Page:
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Bug Security SuSE Linux IT

Root Privileges Through Linux Kernel Bug 131

Posted by timothy
from the who-needs-windows? dept.
Lars T. writes "The H has a story about a Linux kernel bug that allows root level access. 'According to a report written by Rafal Wojtczuk (PDF), a conceptual problem in the memory management area of Linux allows local attackers to execute code at root level. The Linux issue is caused by potential overlaps between the memory areas of the stack and shared memory segments.' SUSE maintainer Andrea Arcangeli provided a fix for the problem in September 2004, but for unknown reasons this fix was not included in the Linux kernel. The bug is not related to the X Server bug found by Brad Spengler." As the linked article notes: "SUSE itself has the fix and SUSE Linux Enterprise 9, 10 and 11 as well as openSUSE 11.1 through 11.3 do not exhibit this vulnerability."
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Root Privileges Through Linux Kernel Bug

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  • by NeverVotedBush (1041088) on Thursday August 19, 2010 @06:02PM (#33308006)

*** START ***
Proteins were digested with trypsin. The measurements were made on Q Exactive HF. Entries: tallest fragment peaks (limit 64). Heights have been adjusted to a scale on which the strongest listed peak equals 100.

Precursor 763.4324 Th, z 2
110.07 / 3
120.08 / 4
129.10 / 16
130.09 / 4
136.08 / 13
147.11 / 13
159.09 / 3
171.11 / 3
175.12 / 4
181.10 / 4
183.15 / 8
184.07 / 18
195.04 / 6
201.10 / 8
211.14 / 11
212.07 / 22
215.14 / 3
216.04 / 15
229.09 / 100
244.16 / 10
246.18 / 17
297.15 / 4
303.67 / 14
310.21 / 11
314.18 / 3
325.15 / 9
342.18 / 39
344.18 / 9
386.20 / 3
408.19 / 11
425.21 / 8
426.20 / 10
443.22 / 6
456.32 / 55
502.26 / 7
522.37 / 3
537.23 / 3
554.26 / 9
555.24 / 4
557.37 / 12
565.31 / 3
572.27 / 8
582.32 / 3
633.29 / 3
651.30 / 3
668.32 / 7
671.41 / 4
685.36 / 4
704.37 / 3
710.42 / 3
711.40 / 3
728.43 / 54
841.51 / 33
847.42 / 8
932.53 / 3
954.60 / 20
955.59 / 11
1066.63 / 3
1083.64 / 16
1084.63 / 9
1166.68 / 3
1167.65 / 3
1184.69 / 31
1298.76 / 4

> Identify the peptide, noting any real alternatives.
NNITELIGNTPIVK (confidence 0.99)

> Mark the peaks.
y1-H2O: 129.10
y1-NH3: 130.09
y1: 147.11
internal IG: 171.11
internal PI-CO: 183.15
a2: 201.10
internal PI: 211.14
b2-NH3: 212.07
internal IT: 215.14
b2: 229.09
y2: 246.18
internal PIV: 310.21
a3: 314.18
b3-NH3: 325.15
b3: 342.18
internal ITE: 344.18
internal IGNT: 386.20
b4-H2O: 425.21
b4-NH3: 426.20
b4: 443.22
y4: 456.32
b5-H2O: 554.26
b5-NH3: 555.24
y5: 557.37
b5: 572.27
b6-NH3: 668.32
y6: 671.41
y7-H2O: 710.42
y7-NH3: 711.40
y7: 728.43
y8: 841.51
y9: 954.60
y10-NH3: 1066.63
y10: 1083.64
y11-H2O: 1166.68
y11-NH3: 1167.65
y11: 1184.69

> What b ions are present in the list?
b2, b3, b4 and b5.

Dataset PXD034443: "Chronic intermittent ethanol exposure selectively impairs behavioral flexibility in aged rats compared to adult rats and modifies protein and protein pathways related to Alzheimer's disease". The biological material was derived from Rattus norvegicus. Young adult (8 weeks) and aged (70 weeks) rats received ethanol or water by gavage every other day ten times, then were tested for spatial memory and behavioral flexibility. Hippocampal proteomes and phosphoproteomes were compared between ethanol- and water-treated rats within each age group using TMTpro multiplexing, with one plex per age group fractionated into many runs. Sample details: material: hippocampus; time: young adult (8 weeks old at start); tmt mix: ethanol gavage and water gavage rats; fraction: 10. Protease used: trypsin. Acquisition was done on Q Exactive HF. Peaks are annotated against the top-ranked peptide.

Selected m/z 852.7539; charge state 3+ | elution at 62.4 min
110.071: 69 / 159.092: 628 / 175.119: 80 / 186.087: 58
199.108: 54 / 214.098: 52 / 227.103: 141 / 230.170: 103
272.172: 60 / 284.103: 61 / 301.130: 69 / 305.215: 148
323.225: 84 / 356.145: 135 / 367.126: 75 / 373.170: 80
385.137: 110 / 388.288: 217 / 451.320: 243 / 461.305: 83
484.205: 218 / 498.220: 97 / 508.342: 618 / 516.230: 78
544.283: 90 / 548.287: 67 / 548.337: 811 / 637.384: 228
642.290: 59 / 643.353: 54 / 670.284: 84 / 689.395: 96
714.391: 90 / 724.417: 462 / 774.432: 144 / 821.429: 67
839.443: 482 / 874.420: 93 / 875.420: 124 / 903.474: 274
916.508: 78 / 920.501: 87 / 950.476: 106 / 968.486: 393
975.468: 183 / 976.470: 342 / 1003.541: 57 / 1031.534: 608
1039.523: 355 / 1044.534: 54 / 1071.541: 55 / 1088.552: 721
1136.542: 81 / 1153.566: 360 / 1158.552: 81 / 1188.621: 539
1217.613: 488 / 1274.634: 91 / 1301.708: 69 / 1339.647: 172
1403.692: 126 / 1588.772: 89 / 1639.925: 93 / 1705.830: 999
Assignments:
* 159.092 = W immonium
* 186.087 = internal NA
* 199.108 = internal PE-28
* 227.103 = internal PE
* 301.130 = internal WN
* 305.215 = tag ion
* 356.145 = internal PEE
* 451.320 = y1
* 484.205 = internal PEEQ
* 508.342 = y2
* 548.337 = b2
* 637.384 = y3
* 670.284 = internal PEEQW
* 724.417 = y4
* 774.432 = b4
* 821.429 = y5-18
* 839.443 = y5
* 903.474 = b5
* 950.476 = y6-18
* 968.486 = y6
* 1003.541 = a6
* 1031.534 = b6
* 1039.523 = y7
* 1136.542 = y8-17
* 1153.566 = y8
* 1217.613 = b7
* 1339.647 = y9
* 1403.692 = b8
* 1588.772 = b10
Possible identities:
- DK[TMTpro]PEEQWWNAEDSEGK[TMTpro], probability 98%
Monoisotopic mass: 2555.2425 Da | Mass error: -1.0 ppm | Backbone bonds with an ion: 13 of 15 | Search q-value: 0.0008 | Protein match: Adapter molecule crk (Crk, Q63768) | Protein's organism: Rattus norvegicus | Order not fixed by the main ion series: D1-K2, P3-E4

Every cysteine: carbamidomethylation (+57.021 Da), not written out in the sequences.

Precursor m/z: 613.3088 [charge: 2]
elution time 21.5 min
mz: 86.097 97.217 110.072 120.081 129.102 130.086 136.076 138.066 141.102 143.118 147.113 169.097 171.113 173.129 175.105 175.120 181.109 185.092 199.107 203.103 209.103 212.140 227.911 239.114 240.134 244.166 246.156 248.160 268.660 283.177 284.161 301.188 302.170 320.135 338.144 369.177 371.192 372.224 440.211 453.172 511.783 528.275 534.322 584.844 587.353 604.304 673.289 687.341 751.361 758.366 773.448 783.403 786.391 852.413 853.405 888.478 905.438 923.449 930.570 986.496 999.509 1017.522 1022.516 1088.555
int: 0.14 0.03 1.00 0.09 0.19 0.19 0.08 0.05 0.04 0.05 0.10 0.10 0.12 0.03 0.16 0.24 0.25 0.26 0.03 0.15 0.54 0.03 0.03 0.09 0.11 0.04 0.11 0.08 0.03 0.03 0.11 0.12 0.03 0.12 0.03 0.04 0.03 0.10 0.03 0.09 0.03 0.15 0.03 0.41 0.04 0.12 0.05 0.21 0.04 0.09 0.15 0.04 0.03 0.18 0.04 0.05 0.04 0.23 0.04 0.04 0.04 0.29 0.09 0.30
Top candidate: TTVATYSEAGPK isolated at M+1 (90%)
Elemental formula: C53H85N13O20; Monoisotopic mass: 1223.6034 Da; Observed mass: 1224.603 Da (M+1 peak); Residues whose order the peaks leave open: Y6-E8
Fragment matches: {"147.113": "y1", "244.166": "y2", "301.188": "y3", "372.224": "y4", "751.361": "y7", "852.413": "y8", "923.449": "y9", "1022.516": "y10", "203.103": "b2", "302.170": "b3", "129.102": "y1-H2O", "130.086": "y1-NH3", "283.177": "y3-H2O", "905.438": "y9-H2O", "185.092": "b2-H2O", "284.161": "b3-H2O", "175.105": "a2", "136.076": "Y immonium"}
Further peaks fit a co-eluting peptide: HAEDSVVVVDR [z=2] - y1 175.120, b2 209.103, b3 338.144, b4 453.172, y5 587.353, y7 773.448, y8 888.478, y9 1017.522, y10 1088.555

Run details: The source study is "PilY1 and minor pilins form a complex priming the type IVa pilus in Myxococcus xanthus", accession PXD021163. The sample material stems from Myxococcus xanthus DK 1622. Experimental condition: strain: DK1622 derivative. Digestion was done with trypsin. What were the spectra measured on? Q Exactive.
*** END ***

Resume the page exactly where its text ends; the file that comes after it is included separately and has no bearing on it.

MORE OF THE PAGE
I think what it is is that the Xorg server is an easy attack vector for the Linux kernel memory management issue.

    The memory management issue is the thing that enables using a flaw in the X server to escalate privilege. If you fix the X server to not allow that kind of manipulation, you still have the kernel memory management issue that could be used by some other application to escalate privilege.

    I think that fixing the X server - one mitigation is to disable the MIT-SHM extension as discussed in the pdf - really reduces the exposure but since the real problem is in the kernel, it doesn't completely remove the threat.

    At least that is how I understand it...
  • by JohnFluxx (413620) on Thursday August 19, 2010 @06:07PM (#33308058)

    I don't agree that it's "nothing to see here" - something has gone wrong if it took 6 years for this to happen.

  • by Americano (920576) on Thursday August 19, 2010 @06:18PM (#33308174)

    Nothing to see here? Will you say the same thing when Microsoft waits 6 years to apply a fix to WinXP? :)

    Yes, these things are less likely to happen with Linux. That doesn't mean Linux kernel processes are above reproach, and can't be made more responsive & accountable in cases like this where somebody obviously dropped the ball on merging a patch somewhere. I hope they spend a little time reviewing how this got missed, to make sure it's not a flaw in their process that could allow it to happen again.

  • by maxwell demon (590494) on Thursday August 19, 2010 @06:22PM (#33308220) Journal

    No, normally access to the machine at user level should not imply access to the machine at root level.

  • by MobileTatsu-NJG (946591) on Thursday August 19, 2010 @06:35PM (#33308370)

    I wonder how many bugs like this are lurking in closed source products, just waiting to be discovered and exploited?

    I wonder how many bugs like this are lurking in open source projects, just waiting to be discovered and used against people that assume that the software they use is secure because they read Slashdot comments.

  • Re:ZOMG!!! (Score:4, Insightful)